Wednesday, February 17, 2010

BabyBarista recommended by Dr Michelle Tempest at The Psychiatrist Blog

Thanks to Dr Michelle Tempest for recommending BabyBarista and the Art of War on her excellent Psychiatrist Blog. Michelle was the editor od the ground-breaking book The Future of the NHS and is also the Prospective Parliamentary Candidate for the Conservative Party in the North West Durham constituency at the General Election. You can follow her progress here. She writes about Babybarista:

"If you are looking for a great read then look no further than confessions of a pupil barrister. It can be bought here. If you thought that legal eagles spent their time studying behind antique desks, think again! This book lifts the lid on legal chambers and offers readers a unique insight into the dirty tricks barristers use to battle each other, in and out of court. It left me asking the question, do these characters think they are above the law?"

BabyBarista covered at

There's an article at about the making of BabyBarista and the Art of War which you can read here or below.

Writing for Harry Potter’s Publisher

Tim Kevan is barrister-turned-novelist and creator of the infamous BabyBarista. Totallylegal editor Natalie Harris asks him about how he came to write a novel for Harry Potter’s publisher, Bloomsbury.

Back in early 2007 I had been practising as a barrister at 1 Temple Gardens for some nine years and was enjoying the life of a common law practitioner based in London. But I’d always dreamt of living by the sea and the surf and maybe even writing a novel. I just couldn’t quite see how it could be done. At that time I’d just finished co-writing a motivational book entitled ‘Why Lawyers Should Surf’ with Dr Michelle Tempest, a book which encourages people to look for inspiration outside of law and used surfing and the power of the ocean as metaphors for living the day to day. Next I wanted to sit down and write a legal thriller. But instead what popped out was a legal comedy about a fictional young barrister doing pupillage. I called him BabyBarista which was a play on words based on his first impression being that his coffee-making skills were probably as important to that year as any forensic legal abilities he may have. It’s a strange thing to say but I discovered that this bold, irreverent and mischievous voice along with a collection of colourful characters had simply jumped into my head and the words started pouring onto the page.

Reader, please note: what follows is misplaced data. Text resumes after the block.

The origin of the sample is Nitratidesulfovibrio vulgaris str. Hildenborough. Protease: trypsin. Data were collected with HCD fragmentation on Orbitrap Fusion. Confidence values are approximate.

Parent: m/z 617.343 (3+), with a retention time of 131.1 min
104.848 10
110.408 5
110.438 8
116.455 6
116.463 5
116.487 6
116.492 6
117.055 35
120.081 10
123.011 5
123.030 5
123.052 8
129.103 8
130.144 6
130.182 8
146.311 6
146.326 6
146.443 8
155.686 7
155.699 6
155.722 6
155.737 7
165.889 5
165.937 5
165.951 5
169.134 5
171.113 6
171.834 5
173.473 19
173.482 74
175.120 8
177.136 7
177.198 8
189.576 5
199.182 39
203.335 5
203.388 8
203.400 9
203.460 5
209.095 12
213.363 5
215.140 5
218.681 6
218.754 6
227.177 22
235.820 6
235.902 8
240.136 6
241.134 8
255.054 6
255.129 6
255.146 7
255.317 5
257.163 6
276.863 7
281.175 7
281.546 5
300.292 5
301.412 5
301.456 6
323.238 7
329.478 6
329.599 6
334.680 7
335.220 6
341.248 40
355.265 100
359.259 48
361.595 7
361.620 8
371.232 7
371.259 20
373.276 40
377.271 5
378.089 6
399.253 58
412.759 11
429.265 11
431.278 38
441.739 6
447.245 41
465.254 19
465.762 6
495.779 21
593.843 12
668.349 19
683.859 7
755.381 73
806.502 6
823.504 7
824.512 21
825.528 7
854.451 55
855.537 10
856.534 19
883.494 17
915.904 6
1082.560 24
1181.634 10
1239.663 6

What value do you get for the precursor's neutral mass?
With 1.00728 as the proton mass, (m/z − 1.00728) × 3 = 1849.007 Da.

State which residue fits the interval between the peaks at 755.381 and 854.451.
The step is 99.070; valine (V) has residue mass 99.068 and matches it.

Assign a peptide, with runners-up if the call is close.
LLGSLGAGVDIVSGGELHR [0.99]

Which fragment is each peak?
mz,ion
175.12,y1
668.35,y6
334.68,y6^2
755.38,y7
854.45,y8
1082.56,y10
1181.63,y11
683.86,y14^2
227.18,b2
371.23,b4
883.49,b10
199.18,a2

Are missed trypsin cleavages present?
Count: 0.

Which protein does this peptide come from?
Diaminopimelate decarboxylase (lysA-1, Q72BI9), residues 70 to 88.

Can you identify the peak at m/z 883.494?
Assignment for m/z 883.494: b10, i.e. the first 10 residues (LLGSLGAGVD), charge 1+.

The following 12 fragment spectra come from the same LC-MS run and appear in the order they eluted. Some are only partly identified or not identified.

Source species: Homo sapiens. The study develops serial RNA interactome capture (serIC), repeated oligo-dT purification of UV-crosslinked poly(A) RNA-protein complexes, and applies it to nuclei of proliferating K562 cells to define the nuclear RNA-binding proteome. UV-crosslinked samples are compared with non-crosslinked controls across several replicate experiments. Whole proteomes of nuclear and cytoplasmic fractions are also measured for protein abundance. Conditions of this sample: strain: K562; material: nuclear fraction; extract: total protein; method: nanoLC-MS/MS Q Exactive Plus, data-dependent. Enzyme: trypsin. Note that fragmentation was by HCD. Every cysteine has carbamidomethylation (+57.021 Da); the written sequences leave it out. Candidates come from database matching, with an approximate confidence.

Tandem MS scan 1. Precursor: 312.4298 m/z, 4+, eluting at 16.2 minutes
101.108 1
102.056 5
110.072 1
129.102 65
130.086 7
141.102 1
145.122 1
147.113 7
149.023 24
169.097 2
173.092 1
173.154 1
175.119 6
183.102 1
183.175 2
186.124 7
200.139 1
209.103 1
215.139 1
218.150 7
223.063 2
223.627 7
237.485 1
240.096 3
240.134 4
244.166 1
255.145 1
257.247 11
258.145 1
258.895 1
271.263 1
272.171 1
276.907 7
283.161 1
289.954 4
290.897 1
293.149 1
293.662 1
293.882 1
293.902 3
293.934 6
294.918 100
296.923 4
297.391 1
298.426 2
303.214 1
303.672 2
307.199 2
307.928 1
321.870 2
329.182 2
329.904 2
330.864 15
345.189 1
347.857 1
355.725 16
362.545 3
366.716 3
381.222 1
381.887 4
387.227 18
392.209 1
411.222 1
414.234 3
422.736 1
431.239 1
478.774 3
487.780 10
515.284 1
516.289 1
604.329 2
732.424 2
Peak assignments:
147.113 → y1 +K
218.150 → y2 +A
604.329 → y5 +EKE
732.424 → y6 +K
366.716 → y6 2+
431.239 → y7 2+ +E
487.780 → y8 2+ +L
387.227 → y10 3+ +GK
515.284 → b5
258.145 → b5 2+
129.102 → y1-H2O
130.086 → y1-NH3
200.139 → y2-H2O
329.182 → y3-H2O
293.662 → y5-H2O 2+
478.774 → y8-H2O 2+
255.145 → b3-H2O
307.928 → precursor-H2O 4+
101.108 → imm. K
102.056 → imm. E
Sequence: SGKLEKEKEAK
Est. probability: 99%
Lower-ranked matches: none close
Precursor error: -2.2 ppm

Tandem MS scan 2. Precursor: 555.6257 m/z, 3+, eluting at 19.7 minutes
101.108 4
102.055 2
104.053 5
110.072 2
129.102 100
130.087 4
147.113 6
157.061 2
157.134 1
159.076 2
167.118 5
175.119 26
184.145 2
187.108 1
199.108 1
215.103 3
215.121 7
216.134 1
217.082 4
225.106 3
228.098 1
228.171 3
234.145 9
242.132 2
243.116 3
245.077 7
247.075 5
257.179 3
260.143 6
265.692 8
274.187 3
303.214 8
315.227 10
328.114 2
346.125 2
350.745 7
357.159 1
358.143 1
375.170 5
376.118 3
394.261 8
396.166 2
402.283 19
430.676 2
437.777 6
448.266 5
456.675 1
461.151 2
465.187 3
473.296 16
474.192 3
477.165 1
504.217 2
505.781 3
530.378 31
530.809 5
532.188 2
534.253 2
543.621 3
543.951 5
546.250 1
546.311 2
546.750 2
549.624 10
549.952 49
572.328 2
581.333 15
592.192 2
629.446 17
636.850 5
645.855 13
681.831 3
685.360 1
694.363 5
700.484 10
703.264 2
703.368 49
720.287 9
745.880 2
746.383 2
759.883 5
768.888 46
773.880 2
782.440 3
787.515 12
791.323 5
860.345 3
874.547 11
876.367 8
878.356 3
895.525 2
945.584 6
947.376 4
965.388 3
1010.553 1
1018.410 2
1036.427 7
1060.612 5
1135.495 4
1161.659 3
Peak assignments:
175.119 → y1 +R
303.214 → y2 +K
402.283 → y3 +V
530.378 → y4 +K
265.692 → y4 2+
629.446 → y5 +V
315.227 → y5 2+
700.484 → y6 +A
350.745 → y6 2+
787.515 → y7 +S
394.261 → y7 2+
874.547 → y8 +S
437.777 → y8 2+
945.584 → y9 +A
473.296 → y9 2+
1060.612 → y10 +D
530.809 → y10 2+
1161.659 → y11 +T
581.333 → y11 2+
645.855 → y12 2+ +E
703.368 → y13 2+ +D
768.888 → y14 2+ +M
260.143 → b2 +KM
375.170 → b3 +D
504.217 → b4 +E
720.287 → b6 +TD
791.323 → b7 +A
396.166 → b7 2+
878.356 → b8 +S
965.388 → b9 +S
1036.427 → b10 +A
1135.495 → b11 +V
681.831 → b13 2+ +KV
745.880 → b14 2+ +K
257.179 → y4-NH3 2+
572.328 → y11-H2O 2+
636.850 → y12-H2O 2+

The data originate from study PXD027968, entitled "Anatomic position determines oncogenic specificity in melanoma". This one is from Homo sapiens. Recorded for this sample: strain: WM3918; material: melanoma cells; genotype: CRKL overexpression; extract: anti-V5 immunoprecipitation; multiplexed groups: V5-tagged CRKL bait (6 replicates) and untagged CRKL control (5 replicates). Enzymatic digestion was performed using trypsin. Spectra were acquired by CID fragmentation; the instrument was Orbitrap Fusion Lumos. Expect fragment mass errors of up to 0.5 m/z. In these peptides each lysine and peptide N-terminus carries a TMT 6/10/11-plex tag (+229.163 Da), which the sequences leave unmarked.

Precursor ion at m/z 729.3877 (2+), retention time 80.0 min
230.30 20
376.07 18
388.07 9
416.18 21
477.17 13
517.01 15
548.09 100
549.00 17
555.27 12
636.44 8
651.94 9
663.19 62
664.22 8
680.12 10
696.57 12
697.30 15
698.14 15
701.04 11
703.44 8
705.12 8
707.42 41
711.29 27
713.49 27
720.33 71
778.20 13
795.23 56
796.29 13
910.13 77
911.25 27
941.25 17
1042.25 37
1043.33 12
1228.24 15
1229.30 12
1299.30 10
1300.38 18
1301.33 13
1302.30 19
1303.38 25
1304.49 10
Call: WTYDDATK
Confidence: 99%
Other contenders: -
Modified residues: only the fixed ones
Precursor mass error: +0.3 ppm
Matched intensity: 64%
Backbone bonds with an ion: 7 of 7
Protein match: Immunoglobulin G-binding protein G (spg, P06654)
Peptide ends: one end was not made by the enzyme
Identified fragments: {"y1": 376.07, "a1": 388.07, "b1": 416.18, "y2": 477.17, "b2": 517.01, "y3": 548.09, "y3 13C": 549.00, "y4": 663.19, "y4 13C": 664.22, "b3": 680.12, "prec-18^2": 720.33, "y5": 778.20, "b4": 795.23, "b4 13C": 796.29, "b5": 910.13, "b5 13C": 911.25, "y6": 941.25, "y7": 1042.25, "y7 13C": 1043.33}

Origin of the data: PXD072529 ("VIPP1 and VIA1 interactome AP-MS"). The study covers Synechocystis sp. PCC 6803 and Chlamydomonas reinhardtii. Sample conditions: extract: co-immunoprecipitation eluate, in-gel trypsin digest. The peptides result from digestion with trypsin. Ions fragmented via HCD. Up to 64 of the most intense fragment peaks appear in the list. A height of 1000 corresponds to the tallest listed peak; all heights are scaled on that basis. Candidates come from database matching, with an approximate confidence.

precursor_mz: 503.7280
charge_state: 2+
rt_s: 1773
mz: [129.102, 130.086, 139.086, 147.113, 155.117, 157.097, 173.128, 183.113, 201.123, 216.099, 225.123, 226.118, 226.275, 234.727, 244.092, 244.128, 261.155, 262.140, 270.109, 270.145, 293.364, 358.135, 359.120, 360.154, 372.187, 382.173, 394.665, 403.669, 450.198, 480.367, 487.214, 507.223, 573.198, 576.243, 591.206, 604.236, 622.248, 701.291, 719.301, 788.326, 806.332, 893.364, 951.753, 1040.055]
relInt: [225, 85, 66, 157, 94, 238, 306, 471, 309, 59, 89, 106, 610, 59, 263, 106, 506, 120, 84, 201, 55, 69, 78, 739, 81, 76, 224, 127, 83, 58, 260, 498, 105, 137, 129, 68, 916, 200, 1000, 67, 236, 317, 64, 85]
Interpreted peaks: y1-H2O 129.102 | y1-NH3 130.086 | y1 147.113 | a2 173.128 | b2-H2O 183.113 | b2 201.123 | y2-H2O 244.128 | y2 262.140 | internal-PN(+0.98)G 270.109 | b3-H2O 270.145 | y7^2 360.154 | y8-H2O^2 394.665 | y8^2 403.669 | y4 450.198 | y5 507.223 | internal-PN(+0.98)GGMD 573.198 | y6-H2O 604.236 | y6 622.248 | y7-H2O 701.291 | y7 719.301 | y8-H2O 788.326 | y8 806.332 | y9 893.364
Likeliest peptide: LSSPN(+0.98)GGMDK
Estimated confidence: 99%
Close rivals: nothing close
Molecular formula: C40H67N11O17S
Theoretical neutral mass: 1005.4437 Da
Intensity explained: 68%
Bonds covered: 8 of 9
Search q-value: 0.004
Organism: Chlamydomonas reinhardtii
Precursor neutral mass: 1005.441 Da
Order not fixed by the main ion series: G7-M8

I wrote it as a
blog and was hopeful it might raise a few smiles but in my wildest dreams I hadn’t imagined quite the extraordinary set of circumstances which then unfolded. First The Lawyer Magazine commented “If this is a fictional account it is genius”. I then emailed a few publishers and started getting interest as well as taking on a literary agent who had approached me direct. In the meantime, I was contacted by Alex Spence of The Times and he very kindly offered to host the blog and finally, I got a book deal with Bloomsbury Publishing of Harry Potter fame - all within the space of less than three months.

Since that hectic start, it’s been a long haul. I’ve finally taken a break from the Bar and moved to North Devon where not only have I been able to go surfing a little more frequently but I also finished the first book in the BabyBarista series as well as continuing to write the blog. The book finally came out last August and does seem to have been well-received with broadcaster Jeremy Vine describing it as “a wonderful, racing read - well-drawn, smartly plotted and laugh out loud” and The Times Law Section calling it as “a gallop of a read” and their Books Section mentioning its “relentlessly racy, rumbustiously Rumpolean humour”.